τὸν ἑαυτοῦ βίον ἀνατεθεικότι τούτοις πρέποι ἂν οἶμαι τοῖς τοιούτοις [λόγοις]1 κοσμεῖν τὴν πανήγυριν, τέχνῃ μετιόντι τὸν λόγον, ὡς μὴ κατὰ τοὺς πολλοὺς εἴη αὐτῷ γινόμενος.
Φέρε οὖν εἰς τοῦτο, ὦ Ἐχέκρατες, λέγωμέν σοι, ὥσπερ ὁδοῦ τινος ἀστιβοῦς τοῖς πολλοῖς ἡγεμόνες γιγνόμενοι, ἃ πάλαι παρὰ τῶν πατέρων τῆς ἡμεδαπῆς σοφίας παραλαβόντες ἔχομεν, ἐκεῖνοι δὲ καὶ οἱ ἔτι τούτων ἀνωτέρω παρ’ Ἑρμοῦ τε καὶ Μουσῶν λαβεῖν ἔφασαν οὐ μείον’ ἢ ὁ Ἀσκραῖος ποιμὴν [ποίησιν]2 παρὰ τῶν αὐτῶν τούτων ἐν τῷ Ἑλικῶνι. ἴθι οὖν σὺν τέχνῃ οὑτωσὶ μετίωμεν τοὺς λόγους.
2. Θεὸς μέν γέ που πάντως πάσης ἡστινοσοῦν πανηγύρεως ἡγεμὼν καὶ ἐπώνυμος, οἷον Ὀλυμπίων μὲν Ὀλύμπιος Ζεύς, τῆς3 δὲ ἐν Πυθοῖ Ἀπόλλων. ἀρχὴ μὲν δὴ τοῦ λόγου τοῦδε τοῦ θεοῦ, ὅστίς ποτ’ ἂν ᾖ, ἔπαινος ἡμῖν γιγνέσθω, ὥσπερ πρόσωπόν τι τηλαυγὲς προκείμενος τοῦ λόγου. ἐπαινέσεις δὲ ἀπὸ τῶν προσόντων τῷ θεῷ· εἰ μὲν Ζεύς, ὅτι βασιλεὺς θεῶν, ὅτι τῶν ὅλων δημιουργός· εἰ δὲ Ἀπόλλων, ὅτι μουσικῆς εὑρετής, ὅτι ὁ αὐτὸς Ἡλίῳ, Ἥλιος δὲ πάντων πᾶσιν 257ἀγαθῶν αἴτιος· εἰ δὲ Ἡρακλῆς, ὅτι Διός, καὶ ἃ
entire life to it to grace the festival by such means, composing his speech with artfulness so that it may avoid being merely ordinary.
To achieve this, Echecrates,2 let me tell you—like a guide down a path untrodden by many—what I have inherited from the fathers of my wisdom, which they themselves and their predecessors claimed to have received from Hermes and the Muses, no less than what Hesiod the Ascraean shepherd had acquired from those same Muses on Mt. Helicon.3 Let us then compose our speeches with artfulness in the following way.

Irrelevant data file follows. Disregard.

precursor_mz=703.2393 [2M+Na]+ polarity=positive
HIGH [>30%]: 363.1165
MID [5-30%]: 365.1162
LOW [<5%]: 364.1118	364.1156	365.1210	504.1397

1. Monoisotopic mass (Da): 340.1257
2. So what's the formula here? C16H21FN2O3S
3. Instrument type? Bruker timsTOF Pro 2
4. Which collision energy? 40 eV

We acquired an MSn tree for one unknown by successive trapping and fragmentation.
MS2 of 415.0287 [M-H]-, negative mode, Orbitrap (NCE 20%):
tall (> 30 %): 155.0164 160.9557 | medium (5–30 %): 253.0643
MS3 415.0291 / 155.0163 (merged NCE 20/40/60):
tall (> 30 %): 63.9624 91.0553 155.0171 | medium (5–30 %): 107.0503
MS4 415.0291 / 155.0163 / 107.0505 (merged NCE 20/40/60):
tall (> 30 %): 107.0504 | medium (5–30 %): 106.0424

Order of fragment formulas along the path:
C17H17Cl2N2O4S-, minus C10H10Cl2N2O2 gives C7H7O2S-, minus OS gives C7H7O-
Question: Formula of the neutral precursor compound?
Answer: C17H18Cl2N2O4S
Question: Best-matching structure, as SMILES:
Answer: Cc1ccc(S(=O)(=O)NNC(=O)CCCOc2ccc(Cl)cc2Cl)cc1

2. Now, a god always presides at any festival and gives his name to it, as Olympian Zeus with the Olympic games and Apollo at the festival at Pytho.4 The speech should begin with praise of this god, whoever he may be, placed like “a far-shining façade”5 at the front of the speech. You should praise the god through his attributes. If it is Zeus, say that he is king of the gods and the creator of the universe; if Apollo, that he invented music, that he is the same as the Sun,6 who is the source of all good things for everyone; if Heracles, say that he is the son of Zeus and tell what
- 2He cannot be identified. The best known Echecrates is the interlocutor in Plato’s Phaedo. In view of the previous citation of Plato (and the admiration for Plato in [DH]), the name may be both fictional and allusive. He is also named at the beginning of essays 5 and 7 (and alluded to at 2.1).
- 3Cf. Hes. Theog. 22–34, although no specific instructions are given there.
- 4That is, Delphi, where Pythian Apollo presides.
- 5That is, of a building; cf. Pind. Ol. 6.3–4 (πρόσωπον ... τηλαυγές).
- 6Cf. M. 1.5.2 and 2.16.4.